Much to be desired of police

Editorial, Normal

The National- Thursday, February 3, 2011

 IF Port Moresby police cannot detain a single one of the persons responsible for the slaying of five people over the weekend, then Papua New Guinea has a major problem with its ability to enforce laws and maintain order in the community.

The five people were practically butchered with machetes in broad daylight in front of a number of people at various locations on different days last week and over the weekend.

Seven days after the fight started over a mobile phone snatching at Gordon market, no arrests have been made. Police are basically clueless as to where the murderers are.

If one were to ask the police where the haus krai for any of the murdered people is being held, they would probably say they do not know.

Homicide, in any metropolitan police jurisdiction, is normally a top priority case which warrants daily conferences, detectives working around the clock and the commission of all resources.

In PNG, generally, murders are treated as if they were a petty theft.

Five metres from the Gordon market is a big fully-manned police station headed by a police station commander. It comes complete with police cells. A full compliment of personnel man the station.

Immediately in front of the market, and across the road, is one of the biggest police barracks. You would expect police, including those off duty at the barracks, to scramble if any disturbances occur at or near the market.

Last weekend, the murders could have been committed in Jayapura for all the attention it received from the police force.

As an example, when the first victim was carried into a clinic with his throat slashed, The National was notified.

When one of our journalists called the NCD command, he was told that there was no disturbance of any kind at the Gordon market. He was that certain. He did not even check. 

When the journalist called him back and said there definitely had been a killing and that there was a body, the same officer said he was aware that his men had chased off illegal traders outside the market but, for all the life of him, he could not understand how a person got killed in the process.

Again, there was no checking to see if any killings had occurred in and around the market premises.

We appreciate that the population of Port Moresby far exceeds present police capacity as Metropolitan Superintendent Tondop said on Tuesday.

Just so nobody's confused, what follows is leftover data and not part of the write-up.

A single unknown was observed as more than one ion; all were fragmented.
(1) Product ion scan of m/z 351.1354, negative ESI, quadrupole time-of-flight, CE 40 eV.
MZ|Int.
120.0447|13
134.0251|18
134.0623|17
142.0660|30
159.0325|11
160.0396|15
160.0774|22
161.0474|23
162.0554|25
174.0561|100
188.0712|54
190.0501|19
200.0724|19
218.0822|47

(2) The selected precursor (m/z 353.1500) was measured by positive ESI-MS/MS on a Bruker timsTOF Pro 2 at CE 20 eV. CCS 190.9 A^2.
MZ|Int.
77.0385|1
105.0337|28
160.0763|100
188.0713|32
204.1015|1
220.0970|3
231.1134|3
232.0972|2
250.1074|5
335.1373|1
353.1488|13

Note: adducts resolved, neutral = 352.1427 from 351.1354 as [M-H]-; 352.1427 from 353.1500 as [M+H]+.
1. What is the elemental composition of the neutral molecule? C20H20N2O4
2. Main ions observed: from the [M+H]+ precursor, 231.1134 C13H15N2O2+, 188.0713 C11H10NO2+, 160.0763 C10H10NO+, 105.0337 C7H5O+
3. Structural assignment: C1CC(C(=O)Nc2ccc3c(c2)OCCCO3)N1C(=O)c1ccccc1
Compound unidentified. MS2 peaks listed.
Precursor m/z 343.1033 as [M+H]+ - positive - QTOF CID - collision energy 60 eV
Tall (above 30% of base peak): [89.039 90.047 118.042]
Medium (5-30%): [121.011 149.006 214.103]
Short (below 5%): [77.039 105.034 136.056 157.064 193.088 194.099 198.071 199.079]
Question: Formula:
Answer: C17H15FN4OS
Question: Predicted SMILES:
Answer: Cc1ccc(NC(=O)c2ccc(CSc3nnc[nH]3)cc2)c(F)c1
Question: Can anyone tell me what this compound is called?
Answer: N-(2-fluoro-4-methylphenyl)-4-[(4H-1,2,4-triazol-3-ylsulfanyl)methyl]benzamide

Tondop said his command was ill-prepared to effectively contain crime in the city because of limited manpower and logistics problems.

The ratio of police personnel to people weighs so unfairly against the police force.

That is not just for Port Moresby but for all of PNG. 

Indeed, Port Moresby is lucky in a sense. It has the Bomana Police College, the McGregor barracks – HQ of the special services division – the Gordon, Tokam, Tasion and Kila barracks and scattered police stations at every major suburb in the capital.

Outside major shopping centres, there are cop shops. There are police beats consisting of regular policemen and reservists.

Many police vehicles are on Port Moresby roads 24/7. However, under-strength or outnumbered or outmoded the equipment, the capital city has the biggest concentration of police seen anywhere in Papua New Guinea.

And, it is in this city that we continually hear police chiefs appeal to the public for peace and calm rather than make arrests.

Put simply: If it cannot be done in Port Moresby, forget police work throughout the country. 

That is the sad but stark state of police work in PNG as it hurtles towards a future where multi-billion opportunities are going to bring in their own quota of criminals, terrorists and sophisticated criminal behaviour.

The government ought to be seriously listening to what the police chiefs are saying. If it means doubling or tripling the manpower, it has to be done.

If it means refleeting and re-equipping the force, it has to be done.

If it means extensive training here and abroad, it has to be done.

If laws must be changed as acting Deputy Police Commissioner Fred Yakasa suggests, it has to be done.

And, if hundreds of millions of kina must be spent to ensure the law enforcement arm of government is good and ready to contain crime, which is spiraling out of control in the country, well, it must be done.

We appreciate and support Tondop’s comment that crime is not only the business of the police force, but everybody’s. Still, the police force is constitutionally established and compelled to protect citizen and property.

Today, it is ill-prepared to carry out that noble calling.